Alrighty. Thank you everyone for hanging in during this blog-blackout. How do I explain what happened? Well, between the move, and all of the overwhelming family stuff, I became pretty blocked. I’ve always used writing as a way of getting through difficult times; not being able to write has made things more difficult to process. Once you stop writing, it’s more challenging to get going again – you stopped for a reason, in my case I was feeling pretty shit-kicked, emotionally.
I’m not sure what I was waiting for. I’ve written several posts in my head without actually typing them out, so I’ll start with that one.
In sessions, a lot of people ask about signs from their loved one – how do they know when she or he is around? What do they do to get our attention?
My grandmother, (my mother’s mother) sends most of the family lady bugs, although I believe she helped send me those orcas in September 2013. As lady bugs are rare in Tofino, I’ve noticed really huge, unusual houseflies tend to come around when my grandmother wants to say “Hello! Just checking in, can you see me?” I always say “Hello, grandma!” out loud, so she knows that I noticed.
This is one of the suggestions I have for people: when you *think* you see a sign, just say hello. “Hello, sweetheart! If that’s from you, I see it!” Saying it out loud is THEIR confirmation that they’re reaching you, so it encourages them to keep trying. The more you acknowledge these little signs, the more they tend to happen.
Before my mother died, she told me she’d send me schnauzers. When I was a teenager, our family dog was a schnauzer named Heidi, and Heidi was my first real teacher in animal communication.
I said to my Mom, “Great – but there aren’t many schnauzers around here at all! It’ll be hard to send me schnauzers if there aren’t any to divert. What about sending me birds, too?”
“Okay,” she agreed. “Schnauzers and birds.”
The morning I got the news that my mother had died during the night, there was a damn big spider in my bathroom sink.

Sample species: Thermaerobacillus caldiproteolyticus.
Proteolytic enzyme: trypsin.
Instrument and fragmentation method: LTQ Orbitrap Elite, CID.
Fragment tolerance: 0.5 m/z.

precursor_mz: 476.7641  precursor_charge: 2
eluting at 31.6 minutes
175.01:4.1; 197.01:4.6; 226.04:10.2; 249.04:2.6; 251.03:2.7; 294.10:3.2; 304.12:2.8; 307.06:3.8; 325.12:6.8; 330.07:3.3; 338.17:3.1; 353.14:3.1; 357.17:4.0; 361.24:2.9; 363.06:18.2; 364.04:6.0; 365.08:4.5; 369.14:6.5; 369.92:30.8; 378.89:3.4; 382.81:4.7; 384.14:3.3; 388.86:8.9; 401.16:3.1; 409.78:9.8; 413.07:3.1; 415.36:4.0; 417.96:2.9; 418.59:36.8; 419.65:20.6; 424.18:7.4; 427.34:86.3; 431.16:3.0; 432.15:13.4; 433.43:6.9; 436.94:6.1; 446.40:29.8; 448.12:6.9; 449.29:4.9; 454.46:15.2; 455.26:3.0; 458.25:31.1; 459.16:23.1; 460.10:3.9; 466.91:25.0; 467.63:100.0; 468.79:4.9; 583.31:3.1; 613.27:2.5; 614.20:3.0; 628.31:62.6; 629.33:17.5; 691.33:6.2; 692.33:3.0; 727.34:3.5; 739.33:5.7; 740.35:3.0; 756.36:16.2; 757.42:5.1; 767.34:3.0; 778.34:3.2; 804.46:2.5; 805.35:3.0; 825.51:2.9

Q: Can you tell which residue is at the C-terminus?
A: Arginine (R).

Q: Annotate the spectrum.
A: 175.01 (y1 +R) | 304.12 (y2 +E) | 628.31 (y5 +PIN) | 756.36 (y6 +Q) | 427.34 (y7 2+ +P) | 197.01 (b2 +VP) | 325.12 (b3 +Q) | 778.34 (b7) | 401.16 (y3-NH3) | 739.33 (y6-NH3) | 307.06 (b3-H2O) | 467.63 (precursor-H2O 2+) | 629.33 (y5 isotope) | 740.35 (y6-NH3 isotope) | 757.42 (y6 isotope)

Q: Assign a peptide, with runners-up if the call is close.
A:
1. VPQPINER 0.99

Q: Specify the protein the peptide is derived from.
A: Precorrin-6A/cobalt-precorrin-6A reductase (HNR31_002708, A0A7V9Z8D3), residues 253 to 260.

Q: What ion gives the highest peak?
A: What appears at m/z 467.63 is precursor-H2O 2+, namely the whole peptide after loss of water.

This is unusual because I have a deal with the spiders. The large ones stay outside, the small ones are allowed inside only until they’re as large as the nail on my pinky. Preferably, they stay out of sight. Ever since I cut this deal with the spiders, they’ve generally stayed hidden. They’ve stopped doing things like showing up on my PILLOW or on MY FACE!
My mother was the first person to point out that those creatures we’re most afraid of are often used as spiritual messengers. Why? Because we NOTICE them. A beetle or a fly I might ignore, but a spider? They cause me to freeze instantly. Other than predators who could eat me, there really aren’t any other creatures I’ve encountered that literally paralyze me just by showing themselves. Yeah, I freaking notice the spiders.
So when I saw this spider in my bathroom sink, I thought it might be from my mother. But why would that be? I was just seeing hummingbirds outside the bedroom window. Those birds don’t come into my yard because the neighbours have feeders. There’s no reason for them to detour into my yard. Besides, my mother had said she’d send schnauzers and birds. Spiders were not a part of the pre-arranged deal.
A week and a half later as I was packed and ready to go to Ontario for my mother’s service, it happened again. Another spider, slightly larger this time, perched on top of my luggage.
Okay, this *might* be something, I thought.